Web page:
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Scotchgard™ Shingles Restore Beauty to Main Line Suburban Community

In a well maintained and desirable community in suburban Philadelphia, an uninvited guest of sorts had moved in, threatening curb appeal and home values.

The culprit’s name: Gloeocapsa magma, more commonly known as blue-green algae. A species of cyanobacteria, the blue-green algae were causing dark-colored streaks on the Berwyn community’s rooftops.

“The existing shingles had quite a bit of algae staining,” said contractor Gary P. Martini, owner of GP Martini Roofing Co. “It looked very old, tired, unattractive.”

The Downingtown, Pa.-based roofing contractor turned to manufacturer Atlas® Roofing Corporation to address the situation. Martini used Atlas Pinnacle® Pristine Shingles featuring Scotchgard Protector to reroof all of the several-dozen homes in the community.


Good Defense Is Best Offense

During the manufacturing process, copper-fortified granules are evenly distributed across the surface of the Atlas shingles because copper inhibits algae growth. Independent third-party laboratory tests performed daily ensure optimal and consistent copper content, resulting in an algae resistant shingle qualified to earn the Scotchgard name.

While its competitors use 2-4 percent copper coverage on their shingles, Atlas uses a minimum 10 percent copper coverage evenly distributed wherever the roof surface is exposed to the elements. This allows roofing shingles to keep their color, and the home its curb appeal.

“I introduced the community to (Pinnacle® Pristine featuring Scotchgard Protector shingles) in an effort to attack their number one concern,” Martini said, referring to algae and its irksome black streaks. “Scotchgard provides the protection they were looking for.” 

When homeowners have Atlas shingles featuring Scotchgard Protector installed along with Atlas Pro-Cut® Hip & Ridge shingles featuring Scotchgard Protector, they receive a beautiful new roof with the most effective solution to prevent black streaks and stains caused by algae on the market today.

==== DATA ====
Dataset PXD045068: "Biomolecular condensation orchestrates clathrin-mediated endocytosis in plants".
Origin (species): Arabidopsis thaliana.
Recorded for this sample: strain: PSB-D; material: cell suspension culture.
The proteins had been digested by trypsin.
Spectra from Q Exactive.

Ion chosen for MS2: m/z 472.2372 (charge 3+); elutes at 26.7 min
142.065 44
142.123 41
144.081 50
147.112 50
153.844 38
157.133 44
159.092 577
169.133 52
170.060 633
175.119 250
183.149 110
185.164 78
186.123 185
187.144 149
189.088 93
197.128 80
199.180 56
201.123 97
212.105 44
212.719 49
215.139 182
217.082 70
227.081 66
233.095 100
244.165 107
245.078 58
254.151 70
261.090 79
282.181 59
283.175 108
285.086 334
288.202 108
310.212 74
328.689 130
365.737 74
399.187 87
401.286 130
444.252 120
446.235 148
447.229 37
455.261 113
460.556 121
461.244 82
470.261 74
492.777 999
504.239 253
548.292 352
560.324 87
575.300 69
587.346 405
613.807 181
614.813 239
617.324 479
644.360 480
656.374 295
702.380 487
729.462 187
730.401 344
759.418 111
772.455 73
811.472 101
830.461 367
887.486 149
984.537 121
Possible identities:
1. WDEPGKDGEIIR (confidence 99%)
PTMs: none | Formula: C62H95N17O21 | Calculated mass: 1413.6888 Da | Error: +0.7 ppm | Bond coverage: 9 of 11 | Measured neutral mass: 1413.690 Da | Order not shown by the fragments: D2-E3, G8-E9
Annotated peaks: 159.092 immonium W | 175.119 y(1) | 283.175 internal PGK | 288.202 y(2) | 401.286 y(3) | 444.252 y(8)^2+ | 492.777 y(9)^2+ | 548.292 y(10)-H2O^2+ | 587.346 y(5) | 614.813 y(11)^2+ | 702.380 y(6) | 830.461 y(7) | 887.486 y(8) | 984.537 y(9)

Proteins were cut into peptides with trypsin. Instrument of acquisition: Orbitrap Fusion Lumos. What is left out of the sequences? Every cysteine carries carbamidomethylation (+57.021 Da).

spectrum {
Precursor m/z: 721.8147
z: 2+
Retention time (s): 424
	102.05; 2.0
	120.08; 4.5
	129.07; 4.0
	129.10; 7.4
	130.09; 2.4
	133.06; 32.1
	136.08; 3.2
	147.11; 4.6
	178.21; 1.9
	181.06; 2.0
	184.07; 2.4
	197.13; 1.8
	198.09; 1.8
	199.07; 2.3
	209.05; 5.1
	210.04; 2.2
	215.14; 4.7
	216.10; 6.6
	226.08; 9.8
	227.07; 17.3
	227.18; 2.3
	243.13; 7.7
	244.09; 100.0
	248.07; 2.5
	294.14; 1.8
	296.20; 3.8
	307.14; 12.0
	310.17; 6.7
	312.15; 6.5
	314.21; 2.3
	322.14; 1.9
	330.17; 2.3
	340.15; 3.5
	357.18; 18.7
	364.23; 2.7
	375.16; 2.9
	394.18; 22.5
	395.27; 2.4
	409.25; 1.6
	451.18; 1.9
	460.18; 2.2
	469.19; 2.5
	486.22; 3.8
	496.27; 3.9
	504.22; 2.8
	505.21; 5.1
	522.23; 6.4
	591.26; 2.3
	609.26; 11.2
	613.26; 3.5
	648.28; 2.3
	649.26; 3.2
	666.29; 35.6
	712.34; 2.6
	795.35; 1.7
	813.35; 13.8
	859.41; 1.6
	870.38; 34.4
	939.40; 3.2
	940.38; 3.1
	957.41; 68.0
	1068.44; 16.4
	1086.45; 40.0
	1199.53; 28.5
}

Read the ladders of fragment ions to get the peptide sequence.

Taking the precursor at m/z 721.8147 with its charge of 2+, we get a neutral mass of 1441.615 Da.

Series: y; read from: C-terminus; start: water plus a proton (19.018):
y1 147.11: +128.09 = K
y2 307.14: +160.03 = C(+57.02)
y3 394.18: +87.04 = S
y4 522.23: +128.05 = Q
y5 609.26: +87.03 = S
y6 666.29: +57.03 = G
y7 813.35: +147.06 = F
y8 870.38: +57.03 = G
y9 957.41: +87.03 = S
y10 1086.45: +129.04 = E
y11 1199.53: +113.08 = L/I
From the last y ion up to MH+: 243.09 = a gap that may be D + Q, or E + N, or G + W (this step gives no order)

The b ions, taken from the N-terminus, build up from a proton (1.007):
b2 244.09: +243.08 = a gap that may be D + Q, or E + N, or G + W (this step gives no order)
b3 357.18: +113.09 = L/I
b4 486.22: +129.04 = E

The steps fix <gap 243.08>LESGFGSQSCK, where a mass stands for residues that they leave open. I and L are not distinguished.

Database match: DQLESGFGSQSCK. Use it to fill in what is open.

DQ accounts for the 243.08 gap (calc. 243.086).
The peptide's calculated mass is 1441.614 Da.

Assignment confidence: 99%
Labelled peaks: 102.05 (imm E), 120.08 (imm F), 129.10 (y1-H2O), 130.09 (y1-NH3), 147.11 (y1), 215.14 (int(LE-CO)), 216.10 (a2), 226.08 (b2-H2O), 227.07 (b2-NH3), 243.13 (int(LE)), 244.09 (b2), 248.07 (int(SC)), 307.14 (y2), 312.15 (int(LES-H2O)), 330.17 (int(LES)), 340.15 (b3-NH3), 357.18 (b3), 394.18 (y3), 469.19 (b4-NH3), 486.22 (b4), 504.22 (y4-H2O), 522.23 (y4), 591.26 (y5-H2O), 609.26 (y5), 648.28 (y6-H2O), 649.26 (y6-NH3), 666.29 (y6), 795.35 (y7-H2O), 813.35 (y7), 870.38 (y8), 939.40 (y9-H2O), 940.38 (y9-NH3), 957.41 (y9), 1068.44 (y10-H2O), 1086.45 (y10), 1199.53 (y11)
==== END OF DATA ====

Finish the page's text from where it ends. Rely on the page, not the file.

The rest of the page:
Nearly All Communities At Risk

While blue-green algae were booted from the subdivision handled by Martini, algae invasion is a story told over and over again around the country. The algae spores slowly take hold of a roof, usually starting on the north side and other areas where moisture is most present. Nourishing themselves on limestone filler in all shingle types, algae then spread and lead to aesthetic concerns.

Buildings in close proximity of one another are at risk of spreading the ugly growth. That is because infestations can easily occur when airborne spores from impacted building tops are blown about by the wind.

Leaving algae unchecked can encourage the proliferation of other growth such as moss and lichen. Addressing your roofing needs with a product that defends your roof’s curb appeal provides peace of mind from Mother Nature, and peace of mind at time of resale. Installing Scotchgard algae-resistant shingles from Atlas is a smart investment.

Martini’s two-and-a-half-month suburban Philadelphia job concluded in July 2014. “This is the first project we’ve ever used it on,” Martini said of Atlas algae-resistant shingles. “We were very pleased with the results.”

Residents in the Main Line community will no doubt be pleased with their choice for years to come.

Atlas Roofing manufactures a full line of shingles featuring Scotchgard™ Protector. Visit Atlas Roofing for more information. 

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 editorial staff.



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